Presentation on theme: "Dr Emma Stafford (University of Leeds) Honorary Secretary of the Classical Association (2012>)"— Presentation transcript:
Dr Emma Stafford (University of Leeds) Honorary Secretary of the Classical Association (2012>)
Foundation in 1903: context and early concerns Local branches and affiliated organisations Major developments : JACT and the conference
John Percival Postgate ( ), one of the founders. Christopher Stray (ed.) The Classical Association: the first century , Greece and Rome Supplement (Oxford 2003) ‘Percy’ the CA bear
Convenors of the December 1903 foundation meeting: Dr John Percival Postgate (Cambridge and UCL, later professor at Liverpool) Mr Arthur Sidgwick (Oxford) Prof. Edward Adolf Sonnenschein (Birmingham) Principal Nathan Bodington (Leeds) Miss Emily Penrose (later Dame, Principal of Royal Holloway College) – 1 st resolution ‘an Association open to persons of either sex…’ Dr James Gow (headmaster of Westminster School)
Familiar concerns?: J.P. Postgate, ‘Are the Classics to go?’, Fortnightly Review ns 72 (November 1902), ‘On many sides we hear confident assertions, met for the most part by half-hearted and apologetic denials, that the work of Greek and Latin is done – that their day is past. If the extinction of these languages as potent instruments of education is a sacrifice inexorably demanded by the advancement of civilisation, regrets are idle, and we must bow to necessity. But we know from history that not the least of the causes of the fall of great supremacies has been the supineness and shortsightedness of their defenders. It is therefore the duty of those who believe, as I do, that Greek and Latin may continue to confer in the future, as they have done in the past, priceless benefits upon all higher human education, to inquire whether these causes exist, and how they may be at once removed.
Botanical Theatre, University College London, site of the December 1903 meeting (late C19th photo). Context for early developments Balfour’s Education Act (1902): change from c.2,500 School Boards to 140 Local Education Authorities > centralisation Latin dropped as compulsory University of London matriculation qualification (1902) Establishment of other subject associations: e.g. Modern Languages Association (1892), History Association (1906) Establishment of cross-disciplinary teachers associations: e.g. Association of Assistant Mistresses (1884), Assistant Masters Association (1891). Establishment of other classical bodies: SPHS (1879), BSA (1883), BSR (1900), Roman Society (1910), ARLT (1913)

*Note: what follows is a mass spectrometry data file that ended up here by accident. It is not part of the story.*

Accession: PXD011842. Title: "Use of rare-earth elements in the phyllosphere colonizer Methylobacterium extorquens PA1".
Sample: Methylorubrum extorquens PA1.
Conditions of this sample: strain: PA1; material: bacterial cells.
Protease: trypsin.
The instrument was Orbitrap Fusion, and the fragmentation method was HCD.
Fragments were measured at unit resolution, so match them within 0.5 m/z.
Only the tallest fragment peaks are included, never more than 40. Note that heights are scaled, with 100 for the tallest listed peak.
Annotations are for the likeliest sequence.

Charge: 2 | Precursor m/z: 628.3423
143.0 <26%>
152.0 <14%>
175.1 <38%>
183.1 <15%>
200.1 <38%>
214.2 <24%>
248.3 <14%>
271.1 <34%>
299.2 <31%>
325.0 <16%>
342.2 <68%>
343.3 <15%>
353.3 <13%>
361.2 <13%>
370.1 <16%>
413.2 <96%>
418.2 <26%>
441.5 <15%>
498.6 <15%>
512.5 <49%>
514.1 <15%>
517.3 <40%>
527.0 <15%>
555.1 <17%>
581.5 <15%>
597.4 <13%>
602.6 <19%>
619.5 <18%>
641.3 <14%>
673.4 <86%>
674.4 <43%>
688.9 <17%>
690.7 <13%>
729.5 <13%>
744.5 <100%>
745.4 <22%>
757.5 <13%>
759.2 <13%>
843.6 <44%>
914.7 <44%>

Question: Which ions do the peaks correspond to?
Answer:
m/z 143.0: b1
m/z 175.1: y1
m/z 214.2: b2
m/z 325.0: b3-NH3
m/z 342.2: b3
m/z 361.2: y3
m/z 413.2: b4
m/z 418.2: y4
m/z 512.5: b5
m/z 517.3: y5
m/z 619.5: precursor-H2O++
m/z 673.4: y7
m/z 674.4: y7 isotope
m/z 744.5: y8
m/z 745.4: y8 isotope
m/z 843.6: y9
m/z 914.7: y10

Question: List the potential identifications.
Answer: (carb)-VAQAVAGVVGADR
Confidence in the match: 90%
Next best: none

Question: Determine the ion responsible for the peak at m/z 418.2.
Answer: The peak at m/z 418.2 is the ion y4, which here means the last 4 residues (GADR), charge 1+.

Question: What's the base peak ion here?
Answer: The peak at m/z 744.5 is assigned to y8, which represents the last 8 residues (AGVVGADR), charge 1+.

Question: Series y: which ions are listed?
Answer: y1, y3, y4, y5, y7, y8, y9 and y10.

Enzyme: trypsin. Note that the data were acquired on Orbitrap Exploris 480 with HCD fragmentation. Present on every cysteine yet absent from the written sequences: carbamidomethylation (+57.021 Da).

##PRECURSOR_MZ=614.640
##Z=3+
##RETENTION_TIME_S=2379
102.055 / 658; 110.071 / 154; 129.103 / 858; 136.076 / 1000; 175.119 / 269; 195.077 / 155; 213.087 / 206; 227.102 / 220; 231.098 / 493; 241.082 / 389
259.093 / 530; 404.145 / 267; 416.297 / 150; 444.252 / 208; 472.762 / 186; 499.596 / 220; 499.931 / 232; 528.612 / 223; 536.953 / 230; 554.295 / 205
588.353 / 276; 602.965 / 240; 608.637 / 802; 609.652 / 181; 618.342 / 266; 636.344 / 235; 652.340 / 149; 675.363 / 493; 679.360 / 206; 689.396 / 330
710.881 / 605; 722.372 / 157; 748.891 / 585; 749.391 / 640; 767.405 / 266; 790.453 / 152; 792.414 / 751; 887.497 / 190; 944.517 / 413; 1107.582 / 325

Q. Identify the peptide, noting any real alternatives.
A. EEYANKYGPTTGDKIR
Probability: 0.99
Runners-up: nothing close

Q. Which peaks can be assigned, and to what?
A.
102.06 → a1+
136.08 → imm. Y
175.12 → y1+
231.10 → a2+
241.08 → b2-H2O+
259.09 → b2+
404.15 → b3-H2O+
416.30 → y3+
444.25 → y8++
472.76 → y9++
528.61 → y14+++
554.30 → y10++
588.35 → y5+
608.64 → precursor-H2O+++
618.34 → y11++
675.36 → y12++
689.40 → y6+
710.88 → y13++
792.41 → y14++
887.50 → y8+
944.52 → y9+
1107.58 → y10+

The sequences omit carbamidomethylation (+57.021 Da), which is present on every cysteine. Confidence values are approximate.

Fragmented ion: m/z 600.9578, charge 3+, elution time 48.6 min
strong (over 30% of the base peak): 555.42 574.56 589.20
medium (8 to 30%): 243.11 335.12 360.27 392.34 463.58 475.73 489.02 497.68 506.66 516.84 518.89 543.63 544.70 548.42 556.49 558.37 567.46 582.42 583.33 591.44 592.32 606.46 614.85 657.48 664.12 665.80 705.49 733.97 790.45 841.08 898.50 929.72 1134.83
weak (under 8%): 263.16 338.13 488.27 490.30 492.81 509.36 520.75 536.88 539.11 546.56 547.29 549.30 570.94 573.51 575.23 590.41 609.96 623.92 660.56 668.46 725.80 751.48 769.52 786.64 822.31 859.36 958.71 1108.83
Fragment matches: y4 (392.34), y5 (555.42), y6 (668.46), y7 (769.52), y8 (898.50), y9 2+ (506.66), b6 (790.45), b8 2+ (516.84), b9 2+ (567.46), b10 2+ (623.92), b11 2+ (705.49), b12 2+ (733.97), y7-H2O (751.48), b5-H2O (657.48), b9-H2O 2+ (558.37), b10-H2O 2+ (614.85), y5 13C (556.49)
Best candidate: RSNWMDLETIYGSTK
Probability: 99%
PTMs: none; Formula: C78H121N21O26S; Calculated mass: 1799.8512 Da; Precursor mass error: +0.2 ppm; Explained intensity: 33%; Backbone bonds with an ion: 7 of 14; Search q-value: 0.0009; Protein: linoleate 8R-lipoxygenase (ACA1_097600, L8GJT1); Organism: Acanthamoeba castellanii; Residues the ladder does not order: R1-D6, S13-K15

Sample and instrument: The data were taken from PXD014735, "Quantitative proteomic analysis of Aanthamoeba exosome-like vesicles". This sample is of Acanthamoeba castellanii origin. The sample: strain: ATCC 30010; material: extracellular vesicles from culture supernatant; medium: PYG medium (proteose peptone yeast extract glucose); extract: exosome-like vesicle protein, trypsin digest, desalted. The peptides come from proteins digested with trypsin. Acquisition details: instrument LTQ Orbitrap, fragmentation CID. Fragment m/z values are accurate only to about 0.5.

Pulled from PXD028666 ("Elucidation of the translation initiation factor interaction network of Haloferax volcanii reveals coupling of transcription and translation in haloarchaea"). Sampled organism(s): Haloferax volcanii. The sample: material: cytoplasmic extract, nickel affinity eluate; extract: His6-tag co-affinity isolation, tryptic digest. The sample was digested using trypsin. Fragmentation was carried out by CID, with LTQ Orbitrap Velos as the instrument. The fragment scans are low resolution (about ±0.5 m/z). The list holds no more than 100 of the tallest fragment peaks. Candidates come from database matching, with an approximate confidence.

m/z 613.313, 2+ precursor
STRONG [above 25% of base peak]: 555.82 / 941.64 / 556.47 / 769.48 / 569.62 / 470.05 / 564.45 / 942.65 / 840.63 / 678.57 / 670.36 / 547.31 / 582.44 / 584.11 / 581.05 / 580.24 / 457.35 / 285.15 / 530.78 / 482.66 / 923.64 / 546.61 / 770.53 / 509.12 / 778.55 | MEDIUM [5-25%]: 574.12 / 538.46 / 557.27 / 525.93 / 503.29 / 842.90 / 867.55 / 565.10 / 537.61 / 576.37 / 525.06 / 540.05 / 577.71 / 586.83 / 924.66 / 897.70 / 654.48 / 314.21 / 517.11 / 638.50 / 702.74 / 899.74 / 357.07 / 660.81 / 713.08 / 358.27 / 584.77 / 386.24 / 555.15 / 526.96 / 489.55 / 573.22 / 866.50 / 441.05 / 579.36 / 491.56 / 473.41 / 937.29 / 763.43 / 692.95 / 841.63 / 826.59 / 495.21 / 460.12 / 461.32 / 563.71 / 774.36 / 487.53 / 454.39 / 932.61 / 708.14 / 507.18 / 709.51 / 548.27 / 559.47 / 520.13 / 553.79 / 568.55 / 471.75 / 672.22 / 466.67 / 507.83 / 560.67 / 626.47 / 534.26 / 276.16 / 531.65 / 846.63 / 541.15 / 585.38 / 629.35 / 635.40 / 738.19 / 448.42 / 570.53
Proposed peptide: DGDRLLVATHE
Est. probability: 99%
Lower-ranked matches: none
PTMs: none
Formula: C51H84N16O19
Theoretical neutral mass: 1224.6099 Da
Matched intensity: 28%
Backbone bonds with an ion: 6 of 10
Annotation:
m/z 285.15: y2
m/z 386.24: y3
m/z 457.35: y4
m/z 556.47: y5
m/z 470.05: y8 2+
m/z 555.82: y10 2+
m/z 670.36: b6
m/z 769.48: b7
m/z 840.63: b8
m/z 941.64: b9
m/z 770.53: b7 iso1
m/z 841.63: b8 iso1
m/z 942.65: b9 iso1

Foundation of local branches of the CA (still extant): Earliest branches Cambridge & District (May 1903) Manchester & District (1904) Birmingham & Midlands (1905) Liverpool (1907) Nottingham (1909) London (1912) Bristol (1912) Northumberland & Durham (1912) Cardiff & District (1914 – Frogs Society 1898/9) Leeds & District (1914) Established by 1930 Bangor & North Wales (1920) Sheffield & District (1920, refounded 2011) Oxford (1922) Sussex (1922) South West (1922) Southampton (1923) Hull & District (1928) Swansea – superseded by South West Wales (1928) Reading & District (1929) Leicestershire & Rutland (1930) Later foundations North Staffordshire (1950) Salisbury & District (1965) Gloucestershire (1967) Guildford (1975) Most recent Lampeter & Mid-Wales (1996) Lytham St. Annes (2000s) Roehampton & SW London (2000s)
Olaf Wilhelm Knös, Uppsala ( ): requested copy of rules 1904, Swedish CA founded 1906 Other affiliated classical associations: The Classical Association of Scotland (1902) Local Scottish associations: Tayside Edinburgh & South East Centre (1922) Glasgow & West Centre (1921, reconstituted 1972) Overseas South Australia (1908) New South Wales (1909) Bombay (1909/ ) Victoria (1912) Otago (1922) Queensland (1923) South Africa (1928) Ceylon (1935)
Major developments Formation of Joint Association of Classical Teachers (1962) Abolition of Latin O-level as requirement for Oxbridge entrance (1960) Southampton CA conference (1960) debated implications and need for support for school teachers 1962 Greece and Rome Supplement: Reappraisal Cambridge School Classics Project (1966) > The Cambridge Latin Course (CUP 1970) Scottish Teachers Group: Ecce Romani (1971) Reformation of the annual conference Old format: 6 x 1-hour plenary papers by invited speakers + Presidential Address, excursions and receptions 1989 conference (Sheffield): 101 participants – ‘at the moment we are too few… and too old’ (David West letter). Discussions > agreement at Council April 1990 to adopt radical new format. Trialled Warwick April 1991: 50 short papers (30 mins), in two or three parallel session; 175 participants. Dr Stan Ireland: organiser of Warwick 1991 (and 2003).
Annual conference Publications Grants Membership Governance and staffing The balance sheet CA-JACT merger January 2015